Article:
I am not a developer-this is simply my contribution to the Sprint HTC M8 community as a way to help users have a basic understanding of what Hboot is, and understand the differences and capabilities between Hboot versions. You are free to include my work if you are putting together a guide or FAQ of your own, I only ask that you give credit where credit is due. I've taken a lot of time and put some effort into making this guide as complete as possible, but if you see something you'd like to have added or have a question or comment, feel free to do so. You can also reach me via PM. I do currently own this device, and I will try my best to keep this guide up to date. I am not responsible for any misinterpretations of the information contained within this guide, and I will not be held liable or responsible should you damage your phone or cause an act of war. Now, let's get started.
What is Hboot? Without getting too technical, Hboot is your bootloader. Its functions are similar to that of the BIOS (Basic Input/Output System) on a PC. The bootloader provides a level of security for your phone by preventing unsigned software and firmware from being installed on your phone. At times, the bootloader will be updated to provide bug fixes and security patches. This sounds like a good thing, but it's really just a roadblock for those of us who like to tinker with our phones. This is where unlocking the bootloader comes in to play. Unlocking the bootloader allows us to install custom recoveries, from which we can flash custom ROM's to our phones. Still, however, depending upon the bootloader security, you are still limited to what you can do once the bootloader is unlocked. Unlocking the bootloader on the M8 is accomplished using HTC Dev or the Sunshine S-off exploit. I won't delve into the actual process of unlocking the bootloader, as this is covered elsewhere.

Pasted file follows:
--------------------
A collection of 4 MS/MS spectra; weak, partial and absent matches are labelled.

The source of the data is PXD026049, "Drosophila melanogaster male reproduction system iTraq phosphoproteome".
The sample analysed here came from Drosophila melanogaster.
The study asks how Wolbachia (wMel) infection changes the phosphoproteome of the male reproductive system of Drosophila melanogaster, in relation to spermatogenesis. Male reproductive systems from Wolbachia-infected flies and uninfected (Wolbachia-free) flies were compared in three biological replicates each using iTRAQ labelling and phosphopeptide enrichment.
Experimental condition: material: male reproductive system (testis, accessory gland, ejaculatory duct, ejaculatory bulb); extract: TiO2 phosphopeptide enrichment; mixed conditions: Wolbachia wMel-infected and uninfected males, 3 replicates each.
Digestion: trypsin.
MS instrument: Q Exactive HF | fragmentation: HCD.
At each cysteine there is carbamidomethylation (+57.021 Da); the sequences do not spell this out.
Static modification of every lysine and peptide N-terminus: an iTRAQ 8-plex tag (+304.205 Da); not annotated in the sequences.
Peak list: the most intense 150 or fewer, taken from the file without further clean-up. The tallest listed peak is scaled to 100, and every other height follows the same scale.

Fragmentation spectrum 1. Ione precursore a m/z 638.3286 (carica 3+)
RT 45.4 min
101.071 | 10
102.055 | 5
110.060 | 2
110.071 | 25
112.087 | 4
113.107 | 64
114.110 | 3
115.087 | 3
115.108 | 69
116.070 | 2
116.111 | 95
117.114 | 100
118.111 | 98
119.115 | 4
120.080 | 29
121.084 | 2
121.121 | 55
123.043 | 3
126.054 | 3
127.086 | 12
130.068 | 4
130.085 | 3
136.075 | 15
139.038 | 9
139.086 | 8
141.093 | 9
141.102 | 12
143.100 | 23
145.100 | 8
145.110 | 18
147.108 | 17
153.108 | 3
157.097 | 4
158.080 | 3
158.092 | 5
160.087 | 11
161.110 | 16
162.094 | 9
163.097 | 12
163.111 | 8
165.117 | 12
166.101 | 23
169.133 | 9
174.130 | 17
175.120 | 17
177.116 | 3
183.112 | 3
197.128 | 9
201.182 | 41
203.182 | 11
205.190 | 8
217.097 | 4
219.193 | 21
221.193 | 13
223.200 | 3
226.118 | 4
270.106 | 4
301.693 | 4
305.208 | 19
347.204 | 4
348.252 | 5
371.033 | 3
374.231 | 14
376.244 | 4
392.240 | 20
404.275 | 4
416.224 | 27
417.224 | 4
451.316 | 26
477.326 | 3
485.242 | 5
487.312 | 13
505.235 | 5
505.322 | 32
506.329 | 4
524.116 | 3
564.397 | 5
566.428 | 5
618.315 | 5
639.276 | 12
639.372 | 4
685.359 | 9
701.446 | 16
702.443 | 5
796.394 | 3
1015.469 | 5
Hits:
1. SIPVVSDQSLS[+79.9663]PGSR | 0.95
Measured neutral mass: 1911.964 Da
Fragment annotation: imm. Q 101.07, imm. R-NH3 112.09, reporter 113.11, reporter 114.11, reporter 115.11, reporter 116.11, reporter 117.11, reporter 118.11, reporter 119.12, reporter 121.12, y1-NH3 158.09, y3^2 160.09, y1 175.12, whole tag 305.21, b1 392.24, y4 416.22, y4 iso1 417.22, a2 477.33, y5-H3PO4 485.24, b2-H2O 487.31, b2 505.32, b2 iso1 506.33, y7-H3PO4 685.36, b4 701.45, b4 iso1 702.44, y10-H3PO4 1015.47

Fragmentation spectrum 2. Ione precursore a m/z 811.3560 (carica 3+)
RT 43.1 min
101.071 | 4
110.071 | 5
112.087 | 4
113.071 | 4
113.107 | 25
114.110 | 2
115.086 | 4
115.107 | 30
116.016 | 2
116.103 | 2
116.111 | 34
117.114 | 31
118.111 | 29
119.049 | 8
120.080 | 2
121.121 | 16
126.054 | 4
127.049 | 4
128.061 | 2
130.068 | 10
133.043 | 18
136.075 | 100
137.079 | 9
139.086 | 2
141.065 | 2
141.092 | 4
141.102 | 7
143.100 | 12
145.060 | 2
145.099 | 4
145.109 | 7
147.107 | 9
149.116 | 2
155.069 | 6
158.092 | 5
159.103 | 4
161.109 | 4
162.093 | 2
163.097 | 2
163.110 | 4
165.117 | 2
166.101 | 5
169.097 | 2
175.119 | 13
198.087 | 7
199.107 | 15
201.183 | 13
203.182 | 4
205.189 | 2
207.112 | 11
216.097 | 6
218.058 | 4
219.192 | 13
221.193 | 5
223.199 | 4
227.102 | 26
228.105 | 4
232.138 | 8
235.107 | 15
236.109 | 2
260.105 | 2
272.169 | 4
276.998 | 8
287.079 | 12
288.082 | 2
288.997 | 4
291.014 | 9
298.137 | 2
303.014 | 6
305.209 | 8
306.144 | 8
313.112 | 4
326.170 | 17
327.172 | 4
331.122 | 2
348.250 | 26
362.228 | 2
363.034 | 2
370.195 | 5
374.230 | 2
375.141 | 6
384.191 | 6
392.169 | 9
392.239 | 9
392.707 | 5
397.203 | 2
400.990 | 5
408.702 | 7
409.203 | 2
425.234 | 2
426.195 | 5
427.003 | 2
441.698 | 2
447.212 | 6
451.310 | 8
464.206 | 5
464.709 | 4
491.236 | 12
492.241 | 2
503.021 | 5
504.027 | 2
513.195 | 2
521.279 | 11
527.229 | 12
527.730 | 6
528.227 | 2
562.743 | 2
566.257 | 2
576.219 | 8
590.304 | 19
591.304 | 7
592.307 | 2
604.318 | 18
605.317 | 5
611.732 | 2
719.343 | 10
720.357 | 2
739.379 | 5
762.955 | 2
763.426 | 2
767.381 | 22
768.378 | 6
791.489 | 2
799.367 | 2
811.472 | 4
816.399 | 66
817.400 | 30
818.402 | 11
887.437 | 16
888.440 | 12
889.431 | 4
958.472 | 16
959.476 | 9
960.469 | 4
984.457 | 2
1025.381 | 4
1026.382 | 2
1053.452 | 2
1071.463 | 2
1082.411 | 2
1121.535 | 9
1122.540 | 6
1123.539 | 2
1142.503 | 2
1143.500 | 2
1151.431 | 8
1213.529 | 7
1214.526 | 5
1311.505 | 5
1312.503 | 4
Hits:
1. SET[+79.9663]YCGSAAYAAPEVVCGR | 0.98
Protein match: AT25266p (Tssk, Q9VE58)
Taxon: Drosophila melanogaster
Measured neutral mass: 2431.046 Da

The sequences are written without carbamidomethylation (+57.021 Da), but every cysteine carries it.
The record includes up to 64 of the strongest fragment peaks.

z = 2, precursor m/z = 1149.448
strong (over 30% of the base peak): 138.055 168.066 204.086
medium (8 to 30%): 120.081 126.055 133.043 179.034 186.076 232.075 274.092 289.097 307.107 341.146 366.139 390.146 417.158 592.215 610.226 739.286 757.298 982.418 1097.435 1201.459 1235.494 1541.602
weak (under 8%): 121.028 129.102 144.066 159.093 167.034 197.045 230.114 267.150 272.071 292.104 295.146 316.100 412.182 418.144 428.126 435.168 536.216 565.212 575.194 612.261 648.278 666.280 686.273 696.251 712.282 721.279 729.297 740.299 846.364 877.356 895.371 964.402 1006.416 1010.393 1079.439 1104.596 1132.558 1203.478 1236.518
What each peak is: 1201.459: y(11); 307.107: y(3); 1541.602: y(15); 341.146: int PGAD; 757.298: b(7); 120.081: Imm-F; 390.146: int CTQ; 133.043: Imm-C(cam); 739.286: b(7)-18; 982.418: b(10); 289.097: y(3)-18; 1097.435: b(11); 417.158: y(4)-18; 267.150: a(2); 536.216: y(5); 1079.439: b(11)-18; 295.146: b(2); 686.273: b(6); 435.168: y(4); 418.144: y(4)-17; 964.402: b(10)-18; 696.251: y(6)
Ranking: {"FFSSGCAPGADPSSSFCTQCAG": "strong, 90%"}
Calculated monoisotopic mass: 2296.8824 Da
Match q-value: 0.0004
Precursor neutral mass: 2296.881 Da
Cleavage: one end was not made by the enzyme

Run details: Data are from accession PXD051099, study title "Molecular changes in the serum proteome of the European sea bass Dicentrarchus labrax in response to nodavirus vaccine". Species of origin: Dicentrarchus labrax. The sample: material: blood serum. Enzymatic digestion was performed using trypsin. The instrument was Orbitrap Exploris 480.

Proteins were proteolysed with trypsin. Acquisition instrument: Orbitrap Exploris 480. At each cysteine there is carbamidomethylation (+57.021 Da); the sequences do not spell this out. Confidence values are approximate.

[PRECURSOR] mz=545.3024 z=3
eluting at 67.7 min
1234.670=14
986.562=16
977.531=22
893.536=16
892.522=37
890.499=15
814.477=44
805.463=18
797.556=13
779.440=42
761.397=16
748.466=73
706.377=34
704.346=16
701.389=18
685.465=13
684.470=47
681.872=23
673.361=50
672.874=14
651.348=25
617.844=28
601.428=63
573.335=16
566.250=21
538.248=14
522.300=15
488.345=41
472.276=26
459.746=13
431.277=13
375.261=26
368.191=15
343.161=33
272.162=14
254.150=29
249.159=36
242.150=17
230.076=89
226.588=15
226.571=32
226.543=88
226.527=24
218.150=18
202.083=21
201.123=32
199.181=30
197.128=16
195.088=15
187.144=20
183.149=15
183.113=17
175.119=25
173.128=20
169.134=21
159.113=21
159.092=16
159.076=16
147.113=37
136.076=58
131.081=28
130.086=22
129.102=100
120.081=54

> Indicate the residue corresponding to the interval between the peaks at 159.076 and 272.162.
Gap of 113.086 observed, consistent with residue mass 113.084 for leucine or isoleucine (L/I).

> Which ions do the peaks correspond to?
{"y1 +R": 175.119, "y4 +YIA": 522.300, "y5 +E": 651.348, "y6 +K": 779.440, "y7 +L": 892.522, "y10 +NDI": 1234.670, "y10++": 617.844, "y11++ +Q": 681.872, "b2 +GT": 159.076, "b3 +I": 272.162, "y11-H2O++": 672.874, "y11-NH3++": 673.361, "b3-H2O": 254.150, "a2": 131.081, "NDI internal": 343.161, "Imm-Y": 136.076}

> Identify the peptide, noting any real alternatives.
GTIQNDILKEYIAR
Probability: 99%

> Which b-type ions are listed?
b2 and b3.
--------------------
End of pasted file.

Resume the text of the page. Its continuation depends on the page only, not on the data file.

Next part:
S-on vs. S-off. When you received your M8 new, it shipped with a locked bootloader and was S-on, which meant that bootloader security was on. While true that unlocking the bootloader gives some added functionality, like being able to install a custom recovery such as TWRP (Team Win Recovery Project) or CWM Touch, and allowing the flashing of a custom ROM, there are still limitations. This is where S-off comes in to play. If S-on means security on, then yes, S-off means security off. Once S-off, the bootloader's security is completely removed. Once S-off, you can write permanently to the system partition, install unsigned firmware, mask your Hboot and remove the red development disclaimer from the splash screen, among other things. As more than one developer has put it, you are essentially future-proofing your device. This is especially true given the restrictions that HTC has put in place on the newer bootloaders. Think of bootloader unlocking and S-off like a bank. Bootloader unlocking gets you in the front door; S-off gets you into the vault. Currently, S-off is available via the SunShine exploit. For more information regarding S-off, check out this thread here.
The bootloader screen